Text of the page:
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Manhattan's Congestion Pricing Saga Takes a Turn

By Vaidehi Mehta, Esq. | Last updated on

It is true that New York City already has the lowest car ownership compared to other U.S. cities, but it’s probably not as low as you think. Although car ownership in the five boroughs is less than half of the rest of the country, 45% of them still own a car in the city, according to TitleMax.

For Manhattan locals, driving leads to congestion, a problem that the islanders have been facing for a while now. According to INRIX’s Impact Rankings, in 2022, New York City was the third most congested city in the country, behind only Chicago and Boston – both of which have higher rates of car ownership than New York – and ahead of even the notorious Los Angeles. With over 8 million residents across the five boroughs and millions more commuting daily, Manhattan’s streets and highways are heavily trafficked, leading to gridlock during peak hours.

Major bottlenecks occur at bridges, tunnels, and intersections across the city. Traffic speeds in Manhattan are also incredibly slow – the average speed in Midtown Manhattan is 4.7 miles per hour. Some residents report spending over an hour to traverse less than a mile from the exit of the Lincoln Tunnel into the city. Causes include high population density, limited public transit capacity, construction, traffic incidents, truck deliveries, ride-sharing services — and perhaps a lack of pricing signals to reduce demand.

Congestion Pricing Plan

Many of these causes are out of the hands of the local government, but that last one is not. So city officials have been developing a plan to address the congestion by imposing extra tolls. The was largely led by the city's Metropolitan Transportation Authority (MTA), which is the body that handles the boroughs' public transit. The New York state legislature approved the plan before the pandemic, and it took four years to be rolled out.

Under the congestion pricing plan, most drivers entering Manhattan south of 60th Street during daytime hours would be charged an extra $15 toll. Larger vehicles would be subject to higher tolls, and the motorcycles and nighttime entrants would be charged less. The plan got the federal thumbs-up last year, was finalized this past March, and was scheduled to launch on June 30.

But there was pushback. In January, Staten Island filed a federal lawsuit against the MTA, which developed the congestion pricing plan. Staten Island is joined by the Municipal Labor Council of NYC police, firefighters, emergency responders, and sanitation workers. They claimed that the employees of the city who have to work in the “congestion zone” should not have to pay more to get to work. On May 30, the Trucking Association of New York filed its own lawsuit, arguing that the higher plan for larger vehicles targeted the trucking industry, and that it was unconstitutional. There are at least half a dozen other lawsuits that have been filed against MTA’s plan.

Governor Halts Toll Plan

Perhaps in response to all the challenges, New York Governor Kathy Hochul finally pulled the plug. Last week, she said she’d ordered an “indefinite halt” to the planned toll program.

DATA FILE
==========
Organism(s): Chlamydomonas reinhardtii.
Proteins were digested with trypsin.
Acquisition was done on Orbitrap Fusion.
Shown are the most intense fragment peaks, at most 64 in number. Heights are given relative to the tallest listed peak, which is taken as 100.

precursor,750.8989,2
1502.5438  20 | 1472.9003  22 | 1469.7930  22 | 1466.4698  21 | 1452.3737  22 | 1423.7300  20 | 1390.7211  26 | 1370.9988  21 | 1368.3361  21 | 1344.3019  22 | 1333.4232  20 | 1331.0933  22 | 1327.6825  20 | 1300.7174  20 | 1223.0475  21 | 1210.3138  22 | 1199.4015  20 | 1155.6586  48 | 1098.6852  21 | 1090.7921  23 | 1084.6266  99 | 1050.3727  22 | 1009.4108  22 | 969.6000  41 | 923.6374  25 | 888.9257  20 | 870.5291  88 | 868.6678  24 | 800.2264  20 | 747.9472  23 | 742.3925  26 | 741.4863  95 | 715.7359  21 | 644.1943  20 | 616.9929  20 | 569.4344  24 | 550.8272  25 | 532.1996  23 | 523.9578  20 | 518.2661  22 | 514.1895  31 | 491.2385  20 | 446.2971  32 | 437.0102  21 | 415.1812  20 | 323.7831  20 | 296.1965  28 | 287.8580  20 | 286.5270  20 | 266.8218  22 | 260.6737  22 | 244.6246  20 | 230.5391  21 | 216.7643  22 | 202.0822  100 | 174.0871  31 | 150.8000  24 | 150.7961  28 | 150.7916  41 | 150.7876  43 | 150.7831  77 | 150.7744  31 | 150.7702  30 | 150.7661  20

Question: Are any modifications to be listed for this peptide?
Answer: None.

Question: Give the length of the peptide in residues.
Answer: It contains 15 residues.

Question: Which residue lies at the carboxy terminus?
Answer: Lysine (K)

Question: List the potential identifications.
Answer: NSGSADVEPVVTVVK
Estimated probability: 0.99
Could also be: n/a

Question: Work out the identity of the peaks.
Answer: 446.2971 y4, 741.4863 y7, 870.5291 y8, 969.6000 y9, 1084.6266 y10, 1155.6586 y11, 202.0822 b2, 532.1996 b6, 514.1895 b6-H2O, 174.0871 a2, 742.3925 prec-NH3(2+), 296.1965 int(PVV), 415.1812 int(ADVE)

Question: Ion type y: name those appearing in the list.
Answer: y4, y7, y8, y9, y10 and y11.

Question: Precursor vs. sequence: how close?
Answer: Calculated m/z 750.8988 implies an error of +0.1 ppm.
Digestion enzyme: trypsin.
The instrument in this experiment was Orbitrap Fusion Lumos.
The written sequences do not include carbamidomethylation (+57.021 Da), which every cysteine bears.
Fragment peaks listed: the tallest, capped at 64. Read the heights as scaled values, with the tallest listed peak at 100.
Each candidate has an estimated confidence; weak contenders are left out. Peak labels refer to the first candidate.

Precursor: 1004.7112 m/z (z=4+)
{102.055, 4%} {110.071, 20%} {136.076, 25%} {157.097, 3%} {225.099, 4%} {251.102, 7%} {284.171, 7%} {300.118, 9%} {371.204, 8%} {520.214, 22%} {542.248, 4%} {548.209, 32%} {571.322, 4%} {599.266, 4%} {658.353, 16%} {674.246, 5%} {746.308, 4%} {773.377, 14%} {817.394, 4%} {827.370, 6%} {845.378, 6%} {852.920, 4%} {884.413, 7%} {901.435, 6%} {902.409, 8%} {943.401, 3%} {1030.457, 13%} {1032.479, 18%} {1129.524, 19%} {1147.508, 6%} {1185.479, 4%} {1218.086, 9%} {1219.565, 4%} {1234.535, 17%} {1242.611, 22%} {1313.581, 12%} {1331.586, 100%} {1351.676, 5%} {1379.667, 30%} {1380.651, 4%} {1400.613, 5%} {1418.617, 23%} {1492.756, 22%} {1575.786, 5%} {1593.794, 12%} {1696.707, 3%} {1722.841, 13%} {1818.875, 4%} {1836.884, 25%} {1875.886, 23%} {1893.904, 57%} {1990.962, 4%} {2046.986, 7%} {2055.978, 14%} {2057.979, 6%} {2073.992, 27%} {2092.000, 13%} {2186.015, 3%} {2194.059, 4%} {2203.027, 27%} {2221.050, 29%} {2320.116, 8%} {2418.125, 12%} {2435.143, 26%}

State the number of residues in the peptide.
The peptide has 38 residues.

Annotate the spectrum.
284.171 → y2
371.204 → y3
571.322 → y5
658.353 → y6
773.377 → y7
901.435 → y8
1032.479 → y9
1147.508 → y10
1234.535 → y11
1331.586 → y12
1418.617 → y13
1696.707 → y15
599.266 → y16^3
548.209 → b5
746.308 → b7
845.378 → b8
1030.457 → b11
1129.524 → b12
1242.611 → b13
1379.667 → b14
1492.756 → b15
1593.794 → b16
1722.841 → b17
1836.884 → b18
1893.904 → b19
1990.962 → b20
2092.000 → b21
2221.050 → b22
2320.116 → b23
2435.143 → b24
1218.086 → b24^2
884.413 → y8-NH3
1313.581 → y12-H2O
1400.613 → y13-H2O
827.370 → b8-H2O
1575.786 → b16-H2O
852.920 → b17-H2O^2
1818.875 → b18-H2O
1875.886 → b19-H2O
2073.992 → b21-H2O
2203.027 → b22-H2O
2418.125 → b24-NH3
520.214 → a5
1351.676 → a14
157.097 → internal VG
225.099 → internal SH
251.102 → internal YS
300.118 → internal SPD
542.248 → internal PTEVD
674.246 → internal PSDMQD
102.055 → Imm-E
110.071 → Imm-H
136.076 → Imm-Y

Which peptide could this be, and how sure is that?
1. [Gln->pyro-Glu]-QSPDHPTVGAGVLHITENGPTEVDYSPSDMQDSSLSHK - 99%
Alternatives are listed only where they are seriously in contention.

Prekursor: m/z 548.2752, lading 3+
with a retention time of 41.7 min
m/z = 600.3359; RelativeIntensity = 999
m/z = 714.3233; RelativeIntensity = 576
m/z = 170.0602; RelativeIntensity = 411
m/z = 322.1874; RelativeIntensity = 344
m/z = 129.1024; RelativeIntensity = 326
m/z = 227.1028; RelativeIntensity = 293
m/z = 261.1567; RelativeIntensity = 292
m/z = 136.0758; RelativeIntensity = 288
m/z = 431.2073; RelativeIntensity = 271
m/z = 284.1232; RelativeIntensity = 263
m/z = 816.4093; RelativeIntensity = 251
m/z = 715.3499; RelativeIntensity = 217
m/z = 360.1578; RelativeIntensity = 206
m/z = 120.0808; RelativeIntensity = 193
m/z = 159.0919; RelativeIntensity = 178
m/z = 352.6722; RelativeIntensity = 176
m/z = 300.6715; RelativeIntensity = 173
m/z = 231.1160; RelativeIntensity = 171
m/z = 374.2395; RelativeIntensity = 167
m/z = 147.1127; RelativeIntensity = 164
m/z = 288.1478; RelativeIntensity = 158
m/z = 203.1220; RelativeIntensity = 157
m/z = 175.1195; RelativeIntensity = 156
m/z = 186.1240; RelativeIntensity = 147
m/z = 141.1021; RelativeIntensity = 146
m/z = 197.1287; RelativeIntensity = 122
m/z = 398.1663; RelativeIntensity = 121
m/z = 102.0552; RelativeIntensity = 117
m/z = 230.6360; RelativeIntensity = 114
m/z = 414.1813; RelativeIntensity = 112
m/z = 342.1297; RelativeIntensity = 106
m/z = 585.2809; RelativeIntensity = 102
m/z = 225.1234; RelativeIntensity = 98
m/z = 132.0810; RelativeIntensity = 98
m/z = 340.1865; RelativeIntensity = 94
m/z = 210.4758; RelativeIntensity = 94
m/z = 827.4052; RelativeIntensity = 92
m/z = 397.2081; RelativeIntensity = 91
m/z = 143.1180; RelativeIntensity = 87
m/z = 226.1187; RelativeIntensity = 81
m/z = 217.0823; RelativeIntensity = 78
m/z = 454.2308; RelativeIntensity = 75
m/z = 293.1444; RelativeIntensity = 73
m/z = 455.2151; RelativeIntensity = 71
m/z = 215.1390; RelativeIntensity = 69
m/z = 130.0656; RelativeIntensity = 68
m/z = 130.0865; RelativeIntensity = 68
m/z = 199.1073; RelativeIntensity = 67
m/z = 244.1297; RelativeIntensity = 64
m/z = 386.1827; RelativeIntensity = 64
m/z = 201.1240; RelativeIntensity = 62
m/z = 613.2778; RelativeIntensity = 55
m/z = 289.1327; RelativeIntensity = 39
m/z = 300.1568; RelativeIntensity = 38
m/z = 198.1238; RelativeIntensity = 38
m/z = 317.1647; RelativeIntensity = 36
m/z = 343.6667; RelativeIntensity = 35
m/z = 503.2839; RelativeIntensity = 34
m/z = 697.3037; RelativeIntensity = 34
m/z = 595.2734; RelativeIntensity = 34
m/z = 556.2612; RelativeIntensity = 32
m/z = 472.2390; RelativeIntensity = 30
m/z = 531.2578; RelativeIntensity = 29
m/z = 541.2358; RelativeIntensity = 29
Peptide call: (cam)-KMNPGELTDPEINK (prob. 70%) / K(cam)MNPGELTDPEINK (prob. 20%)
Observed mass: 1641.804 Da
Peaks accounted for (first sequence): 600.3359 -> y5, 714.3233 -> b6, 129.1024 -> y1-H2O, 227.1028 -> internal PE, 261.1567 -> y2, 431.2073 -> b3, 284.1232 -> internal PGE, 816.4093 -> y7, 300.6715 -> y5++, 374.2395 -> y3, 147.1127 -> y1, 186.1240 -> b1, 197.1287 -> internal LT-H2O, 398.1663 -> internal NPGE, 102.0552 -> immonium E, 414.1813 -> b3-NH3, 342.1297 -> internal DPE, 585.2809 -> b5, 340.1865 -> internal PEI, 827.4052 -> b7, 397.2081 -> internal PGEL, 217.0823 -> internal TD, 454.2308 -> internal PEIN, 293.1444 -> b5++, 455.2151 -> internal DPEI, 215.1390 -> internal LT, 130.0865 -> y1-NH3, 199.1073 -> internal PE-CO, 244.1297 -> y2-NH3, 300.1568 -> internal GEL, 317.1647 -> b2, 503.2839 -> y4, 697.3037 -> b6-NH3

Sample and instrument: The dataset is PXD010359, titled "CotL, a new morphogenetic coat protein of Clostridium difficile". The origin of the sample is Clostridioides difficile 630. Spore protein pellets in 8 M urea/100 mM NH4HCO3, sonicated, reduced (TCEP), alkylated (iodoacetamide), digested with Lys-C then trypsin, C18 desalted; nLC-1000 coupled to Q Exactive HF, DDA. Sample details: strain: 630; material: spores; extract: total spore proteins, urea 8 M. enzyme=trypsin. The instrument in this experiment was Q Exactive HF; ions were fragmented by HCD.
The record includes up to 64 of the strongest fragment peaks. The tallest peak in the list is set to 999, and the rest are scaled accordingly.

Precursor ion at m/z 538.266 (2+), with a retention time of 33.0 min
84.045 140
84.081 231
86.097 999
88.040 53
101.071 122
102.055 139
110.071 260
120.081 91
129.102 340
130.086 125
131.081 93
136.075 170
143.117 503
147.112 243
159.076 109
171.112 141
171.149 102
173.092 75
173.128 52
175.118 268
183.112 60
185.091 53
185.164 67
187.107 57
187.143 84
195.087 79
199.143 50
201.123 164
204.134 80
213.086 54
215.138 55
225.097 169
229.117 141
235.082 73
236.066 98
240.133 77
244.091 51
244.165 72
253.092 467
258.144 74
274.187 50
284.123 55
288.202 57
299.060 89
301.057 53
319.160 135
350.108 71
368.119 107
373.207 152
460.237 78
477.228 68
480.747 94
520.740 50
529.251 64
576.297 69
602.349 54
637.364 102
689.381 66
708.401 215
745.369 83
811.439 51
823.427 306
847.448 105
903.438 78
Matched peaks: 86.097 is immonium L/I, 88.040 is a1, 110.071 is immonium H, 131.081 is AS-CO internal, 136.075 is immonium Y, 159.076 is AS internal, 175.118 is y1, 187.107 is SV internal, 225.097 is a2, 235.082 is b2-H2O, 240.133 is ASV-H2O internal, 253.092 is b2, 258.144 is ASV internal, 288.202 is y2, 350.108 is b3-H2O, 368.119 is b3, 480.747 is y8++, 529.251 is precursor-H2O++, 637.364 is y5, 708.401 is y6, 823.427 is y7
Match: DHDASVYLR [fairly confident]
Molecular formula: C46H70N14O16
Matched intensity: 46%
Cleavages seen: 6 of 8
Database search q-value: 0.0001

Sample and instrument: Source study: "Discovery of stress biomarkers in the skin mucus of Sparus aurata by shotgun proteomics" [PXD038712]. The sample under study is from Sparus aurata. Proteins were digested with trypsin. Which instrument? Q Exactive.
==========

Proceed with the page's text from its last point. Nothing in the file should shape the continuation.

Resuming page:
Some critics have said that with the upcoming election, Governor Hochul was motivated to pull the plug on the program to appease constituents. The governor denied accusations that she changed her mind on the whole plan due to concerns about voters in suburbs who were against the idea of congestion pricing.

Consequences for MTA Funding

The decision to pull the plug comes at a great cost to 4 million daily riders of the city’s subways. It also puts many other improvement plans to local public transit on hold. The MTA has been promising for a while now to “fix” Penn Station. The transit hub is the busiest in the western hemisphere — ahead of its neighbor, Grand Central. Despite that (and partly because of it), Penn Station has had countless issues for as long as Manhattanites can remember. Just a few issues include overcrowding and congestion (partly due to its labyrinthine layout and poor signage), delays and cancellations, and lack of ADA-compliant ramps and other accessibility features.

For years, Governor Hochul has been touting plans to redevelop the problematic hub into a new “commuter-first” Penn Station. The project was meant to be carried out by the MTA — but the authority has had funding issues for some time. The various fixes that the MTA was supposed to carry out were estimated to require $15 billion.

How would it fund such a scheme? That is where the congestion pricing plan was a key player. The program was projected to raise about $1 billion per year. The revenue from the program was supposed to plug a gaping hole to keep the M.T.A. running and afford it the resources to fix things like Penn Station, among other projects.

Left With a Billion(s) Dollar Gap

Now, people are left wondering if revamping the city's more problematic subway stations will ever get done. Although Governor Hochul insisted at a recent press conference that the congestion pricing plan was only “on pause,” she didn’t give a timeline or bring up alternatives to the missing funding.

Locals are up in arms (or at least picket signs) over the last-minute change. They’ve taken to the streets, calling on Hochul to implement the plan and chanting, “Kathy, keep your word!” What will come of the crisis in North America’s biggest rapid transit system?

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